Cheteshwar Pujara has come out in defence of his teammate R Ashwin, who despite bowling on a surface that had plenty of footmarks and was assisting spin, could only manage the solitary wicket of Ben Stokes in the 35 overs he bowled on Day 3 in Southampton.
Ashwin has been troubled by a hip injury which he suffered in the previous Test at Trent Bridge, and though he beat the outside edge of the batsmen on regular intervals, the wickets column didn't have much to show for.
"I don't think he (Ashwin) had a bad day. He didn't get too many wickets but he still kept on bowling in the right areas," Pujara said.
"Sometimes as a bowler you do have such days when you're bowling well but you might not end up picking too many wickets. So someone like him ... I think he is a clever bowler and he has done really well for us throughout the domestic season and even overseas, so I don't think he has bowled badly at all.
"The pitch has slowed down a lot and that might be the reason some of his balls didn't go through as much as he might have wanted."
The hosts ended the third day with their noses slightly in front on 260 for 8 and an overall lead of 233. It was a long day for the Indians in the field with the England batsmen finally showing the patience and grit which was missing in their first innings.
Pujara, however, did not think that it necessarily was a tough day for the visitors, insisting that with the surface slowing down, batting should get slightly easier.
"I don't think it was a tough day for us," Pujara said. "Looking at the pitch, it has slowed down a bit. Looks like it's slightly easier to bat and maybe we have got a lot of experience playing in such conditions back home, [something] our batsmen would have realised.
"We have played on such wickets in India that tend to slow down as the game progresses. And even the bounce is low, so most of our batters are used to such bounce and that could be in our favour in the second innings."
After bundling out England for 246 in the first innings, India were going strong at 161 for 3 at one stage, but a spectacular collapse saw them slip to 195 for 8 before Pujara forged crucial partnerships with Ishant Sharma and Jasprit Bumrah helping them gain a slender 27-run lead.
Pujara conceded that the Indians should have batted a lot better in the first dig but was confident they will be able to chase down any score in the fourth innings.
"We started off well in the first innings but we lost too many wickets in the middle phase. If we had batted well, we would have got 100 or 150-run lead, but that is something in the past," Pujara said.
"But all the batsmen have realised what they need to do and I think we will put up a good show in the second innings and bowl them out early tomorrow."
With a brilliant 132*, Pujara also silenced a lot of his critics who have been doubting his overseas credentials. He applied himself all through the innings, and despite seeing wickets tumble at the other end, did not once lose focus.
The 30-year-old, who made an important 72 in the last Test as well, credited his success here to scoring runs in the previous outing.
"The most important thing was to score some runs in the last Test match," Pujara said. "I had been batting well throughout the season, although I didn't get too many runs in county cricket, but I was playing on some challenging wickets and sometimes, even if everything is correct, you do get out.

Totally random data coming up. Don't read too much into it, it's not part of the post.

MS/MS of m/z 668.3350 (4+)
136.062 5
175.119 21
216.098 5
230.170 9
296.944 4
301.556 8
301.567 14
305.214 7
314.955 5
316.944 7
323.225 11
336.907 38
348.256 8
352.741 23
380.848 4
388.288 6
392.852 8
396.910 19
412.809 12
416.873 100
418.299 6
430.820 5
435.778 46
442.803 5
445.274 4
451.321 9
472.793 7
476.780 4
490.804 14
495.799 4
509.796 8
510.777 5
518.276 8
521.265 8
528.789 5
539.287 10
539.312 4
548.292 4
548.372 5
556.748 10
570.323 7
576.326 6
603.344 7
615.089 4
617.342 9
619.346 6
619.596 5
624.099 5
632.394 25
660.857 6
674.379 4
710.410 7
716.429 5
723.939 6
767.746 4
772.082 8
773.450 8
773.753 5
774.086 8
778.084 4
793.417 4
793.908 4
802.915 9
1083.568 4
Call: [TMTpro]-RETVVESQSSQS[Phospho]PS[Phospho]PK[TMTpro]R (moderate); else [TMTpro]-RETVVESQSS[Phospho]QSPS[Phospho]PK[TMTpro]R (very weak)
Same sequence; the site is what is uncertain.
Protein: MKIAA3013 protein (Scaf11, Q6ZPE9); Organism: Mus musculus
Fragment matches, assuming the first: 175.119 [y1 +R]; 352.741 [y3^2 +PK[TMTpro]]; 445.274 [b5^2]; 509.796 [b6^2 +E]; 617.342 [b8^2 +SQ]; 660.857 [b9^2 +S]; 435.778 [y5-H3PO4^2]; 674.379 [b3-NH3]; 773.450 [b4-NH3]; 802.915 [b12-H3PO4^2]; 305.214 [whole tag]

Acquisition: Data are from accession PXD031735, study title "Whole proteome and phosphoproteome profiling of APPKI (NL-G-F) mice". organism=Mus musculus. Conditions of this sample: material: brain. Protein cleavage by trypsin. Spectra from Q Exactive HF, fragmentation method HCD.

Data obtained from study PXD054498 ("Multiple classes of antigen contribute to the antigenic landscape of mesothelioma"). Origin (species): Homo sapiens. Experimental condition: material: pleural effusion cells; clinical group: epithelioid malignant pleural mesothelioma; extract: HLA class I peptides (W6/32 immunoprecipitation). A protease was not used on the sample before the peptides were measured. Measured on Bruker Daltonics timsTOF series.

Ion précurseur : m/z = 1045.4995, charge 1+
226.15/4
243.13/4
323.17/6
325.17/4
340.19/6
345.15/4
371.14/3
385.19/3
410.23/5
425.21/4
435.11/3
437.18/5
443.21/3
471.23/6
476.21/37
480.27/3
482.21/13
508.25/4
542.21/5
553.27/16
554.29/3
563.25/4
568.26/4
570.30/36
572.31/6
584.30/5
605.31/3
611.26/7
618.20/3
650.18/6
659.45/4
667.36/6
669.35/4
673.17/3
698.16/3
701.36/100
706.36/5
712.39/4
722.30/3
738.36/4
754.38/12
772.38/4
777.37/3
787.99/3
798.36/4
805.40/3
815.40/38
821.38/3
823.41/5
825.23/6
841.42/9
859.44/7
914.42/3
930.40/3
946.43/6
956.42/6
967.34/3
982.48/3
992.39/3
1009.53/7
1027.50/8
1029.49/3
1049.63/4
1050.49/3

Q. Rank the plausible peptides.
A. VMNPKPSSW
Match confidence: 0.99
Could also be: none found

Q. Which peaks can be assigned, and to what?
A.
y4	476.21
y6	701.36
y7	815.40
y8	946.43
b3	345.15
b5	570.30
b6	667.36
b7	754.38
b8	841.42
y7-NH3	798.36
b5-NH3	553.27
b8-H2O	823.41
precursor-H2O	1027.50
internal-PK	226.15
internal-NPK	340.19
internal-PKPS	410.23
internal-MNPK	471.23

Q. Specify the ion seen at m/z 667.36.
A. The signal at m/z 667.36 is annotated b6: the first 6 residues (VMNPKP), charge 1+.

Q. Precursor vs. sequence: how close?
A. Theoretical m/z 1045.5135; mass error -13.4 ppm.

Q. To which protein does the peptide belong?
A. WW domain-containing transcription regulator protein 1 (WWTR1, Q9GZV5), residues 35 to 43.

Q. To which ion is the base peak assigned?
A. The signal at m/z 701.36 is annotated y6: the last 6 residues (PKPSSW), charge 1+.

"So I just accepted that fact and kept working on my game. I don't think there was anything wrong with my technique or with my game. I just trusted it and it eventually paid [off] in the last Test match and once I got fifty, I knew I was up for a big one."
"We've got plenty to work with already": Buttler
Jos Buttler once again proved his worth in the England Test side with a solid 69 as the hosts ended Day 3 on a high. The wicketkeeper-batsman recorded crucial stands of 56 and 55 with Ben Stokes and Sam Curran respectively to help England reach 260 for 8 at stumps and an overall lead of 233.
Following his efforts at the end of the third day, Buttler was confident that England already have enough to work with but said that a lead of over 250 will be ideal.
"We've got plenty to work with already but anything about 250 would be a great number to try and eke out tomorrow morning. That would give us plenty of runs on a challenging pitch," he told SkySports following the day's play.
"You go through phases batting on this pitch - at times it feels like a good wicket but then a couple of balls will spin from the rough and then you find it harder for a bit. A few have kept a bit lower and brought the stumps into play as well.
"You are always trying to find the right balance between attack and defence. We got it wrong in the first innings and it was an obvious one to address for the second innings. But you've got to look to score runs, especially in a low-scoring game like this one."
Buttler was also effusive in praise of Sam Curran who followed his 78 in the first innings with an unbeaten 37. Curran is already England's second-highest scorer of the series with 242 runs despite not featuring in the Trent Bridge Test.
"He is suited to international cricket," Buttler said of Curran.
"He's never looked over-awed, he's always up for the fight and never wants to take a backwards step. It's been a promising start and hopefully he can kick on."